Staying on the move in Israel and the Palestinian territories through a month of trial. And today: heading north, “for terror from the north will boil out on the people of this land.” (Jeremiah,1:14)
There’s a town in northern Israel \ with dreams, comfort, memory to spare \ and in my mind I still need a place to dwell \ all my changes were there.
Well, not all my changes, however much I would love for my paraphrasing of Neil Young to be seamless, but at least one change that effects me did occur in the town of Rosh Pina: everything that I describe here began there.
We are nearing the end, both the end of the month and the end of a road. This will be the next to last post (unless I decide to bore you all with an introspective epilogue). The Jewish year is to end tomorrow night as well, which makes this a fine point to look a bit at our beginnings. It is in Rosh Pina that the previous status quo, the one that lasted for three centuries under Turkish rule, was first disrupted, setting the ground for the stubborn status quo existing today.
Ruthie and I decide to go for an overnight there and board a northbound train. Outside Tel-Aviv we pass through gum-tree groves, the gift of early Zionists who employed the thirst of the eucalyptus in drying swamps.
Then the foothills of the lovely Carmel range,
then we roll by the seafront itself.
We get off at the “Check Post,” still known by these English words. Before 1948, British soldiers surveyed this intersection, controlling the roads leading from Beirut to Jerusalem. It was during those times that industry began to develop around the young port of Haifa. Today the area north of the original Check Post intersection is an industrial inferno.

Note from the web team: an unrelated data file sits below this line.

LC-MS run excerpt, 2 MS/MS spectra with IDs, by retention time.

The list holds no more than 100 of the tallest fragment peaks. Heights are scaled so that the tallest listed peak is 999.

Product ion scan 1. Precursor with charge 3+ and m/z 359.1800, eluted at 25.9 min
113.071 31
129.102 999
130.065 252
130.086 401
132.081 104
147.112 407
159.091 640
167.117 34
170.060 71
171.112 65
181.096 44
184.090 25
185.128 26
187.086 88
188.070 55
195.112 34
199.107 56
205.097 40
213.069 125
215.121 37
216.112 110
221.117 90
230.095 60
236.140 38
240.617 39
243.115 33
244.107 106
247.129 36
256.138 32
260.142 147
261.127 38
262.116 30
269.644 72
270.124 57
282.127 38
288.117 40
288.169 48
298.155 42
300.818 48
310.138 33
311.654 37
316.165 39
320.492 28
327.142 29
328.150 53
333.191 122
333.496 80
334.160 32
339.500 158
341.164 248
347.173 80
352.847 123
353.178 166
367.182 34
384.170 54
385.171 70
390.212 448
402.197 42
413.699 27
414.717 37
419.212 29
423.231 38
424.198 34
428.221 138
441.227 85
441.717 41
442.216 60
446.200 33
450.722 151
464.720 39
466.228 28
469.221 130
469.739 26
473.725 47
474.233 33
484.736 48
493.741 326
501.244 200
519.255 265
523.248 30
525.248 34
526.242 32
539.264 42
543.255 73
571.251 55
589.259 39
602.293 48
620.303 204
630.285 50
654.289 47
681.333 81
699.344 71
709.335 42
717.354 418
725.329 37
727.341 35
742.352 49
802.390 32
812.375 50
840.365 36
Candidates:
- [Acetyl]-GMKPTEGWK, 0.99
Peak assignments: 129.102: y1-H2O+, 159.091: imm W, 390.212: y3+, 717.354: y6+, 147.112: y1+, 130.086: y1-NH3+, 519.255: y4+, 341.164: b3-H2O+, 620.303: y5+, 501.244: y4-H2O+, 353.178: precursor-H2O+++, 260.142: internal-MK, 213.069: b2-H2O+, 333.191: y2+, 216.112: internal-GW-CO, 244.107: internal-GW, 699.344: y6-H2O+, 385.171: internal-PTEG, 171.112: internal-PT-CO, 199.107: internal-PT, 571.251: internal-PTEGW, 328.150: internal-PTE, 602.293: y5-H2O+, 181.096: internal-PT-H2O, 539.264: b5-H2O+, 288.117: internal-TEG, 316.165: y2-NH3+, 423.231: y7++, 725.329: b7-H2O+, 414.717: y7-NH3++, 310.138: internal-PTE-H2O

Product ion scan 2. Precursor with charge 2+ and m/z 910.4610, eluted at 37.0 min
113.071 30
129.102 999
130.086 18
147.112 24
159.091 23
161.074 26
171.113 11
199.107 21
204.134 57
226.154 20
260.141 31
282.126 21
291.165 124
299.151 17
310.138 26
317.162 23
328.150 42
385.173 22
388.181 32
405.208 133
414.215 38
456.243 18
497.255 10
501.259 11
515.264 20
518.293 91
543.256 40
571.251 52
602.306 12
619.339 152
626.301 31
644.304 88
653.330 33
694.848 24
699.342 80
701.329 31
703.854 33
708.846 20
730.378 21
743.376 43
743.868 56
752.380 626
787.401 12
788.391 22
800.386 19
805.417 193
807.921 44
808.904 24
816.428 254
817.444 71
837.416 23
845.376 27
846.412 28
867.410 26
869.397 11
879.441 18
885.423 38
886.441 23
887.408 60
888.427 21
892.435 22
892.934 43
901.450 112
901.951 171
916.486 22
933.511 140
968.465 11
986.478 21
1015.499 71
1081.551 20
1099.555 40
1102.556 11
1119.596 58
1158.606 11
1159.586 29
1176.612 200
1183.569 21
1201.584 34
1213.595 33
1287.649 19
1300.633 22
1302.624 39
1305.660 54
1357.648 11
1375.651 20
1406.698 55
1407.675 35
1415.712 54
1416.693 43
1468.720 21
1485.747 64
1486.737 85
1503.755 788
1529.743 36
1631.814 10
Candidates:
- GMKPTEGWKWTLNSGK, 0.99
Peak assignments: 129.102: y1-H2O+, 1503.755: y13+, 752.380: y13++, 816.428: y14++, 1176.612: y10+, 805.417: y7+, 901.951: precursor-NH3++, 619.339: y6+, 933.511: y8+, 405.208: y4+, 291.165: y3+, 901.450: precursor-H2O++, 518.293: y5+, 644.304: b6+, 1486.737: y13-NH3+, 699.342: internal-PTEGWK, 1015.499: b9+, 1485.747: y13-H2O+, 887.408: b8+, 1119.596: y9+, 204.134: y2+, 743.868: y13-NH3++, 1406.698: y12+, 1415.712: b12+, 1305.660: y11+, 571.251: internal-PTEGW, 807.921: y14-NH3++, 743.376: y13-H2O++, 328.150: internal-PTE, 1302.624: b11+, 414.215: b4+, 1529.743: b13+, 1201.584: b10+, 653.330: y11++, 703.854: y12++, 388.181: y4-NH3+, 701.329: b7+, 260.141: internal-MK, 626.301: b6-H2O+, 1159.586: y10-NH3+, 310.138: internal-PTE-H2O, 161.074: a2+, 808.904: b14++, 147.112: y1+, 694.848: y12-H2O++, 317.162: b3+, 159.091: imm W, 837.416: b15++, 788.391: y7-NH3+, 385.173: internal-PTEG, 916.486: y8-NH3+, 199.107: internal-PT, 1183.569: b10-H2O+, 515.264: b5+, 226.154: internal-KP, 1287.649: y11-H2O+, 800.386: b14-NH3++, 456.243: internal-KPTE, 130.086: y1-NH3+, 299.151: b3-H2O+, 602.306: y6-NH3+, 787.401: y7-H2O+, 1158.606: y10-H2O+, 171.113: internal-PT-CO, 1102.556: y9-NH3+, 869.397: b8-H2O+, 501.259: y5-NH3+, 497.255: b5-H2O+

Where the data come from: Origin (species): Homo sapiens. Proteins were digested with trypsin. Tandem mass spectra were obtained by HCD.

Ugly it is, but this area offers great shawarma, and provides our trip with another interesting beginning. In the Jewish town of Nesher, which developed from the dormitories of a massive cement plant, lies a Muslim cemetery created by the authorities in 1934, when Haifa’s cemetery became overcrowded. One year later Izz ad-Din al Qassam, father of the armed Islamic struggle against Zionism and namesake of the Hamas’s armed brigades, died. He was buried here, and his grave site is often desecrated by right wing Israelis.
Overheated and a bit choked by the area’s bad air quality, Ruthie stays to wait on a bench, while I climb the serious wall surrounding the cemetery.
I think I located the grave. It’s imposing. Fortress-like. From its rooftop I manage to catch everything this September is about within a single frame. The cooling towers on the left belong to the Haifa’s refineries. Once public, they were sold for pennies to the Ofer Brothers, as part of the wave of privatizations that stirred in part the tent protests. Right beneath them is a remnant of Israeli public housing, a thing of the past, which millions are now trying to turn into a thing of the future.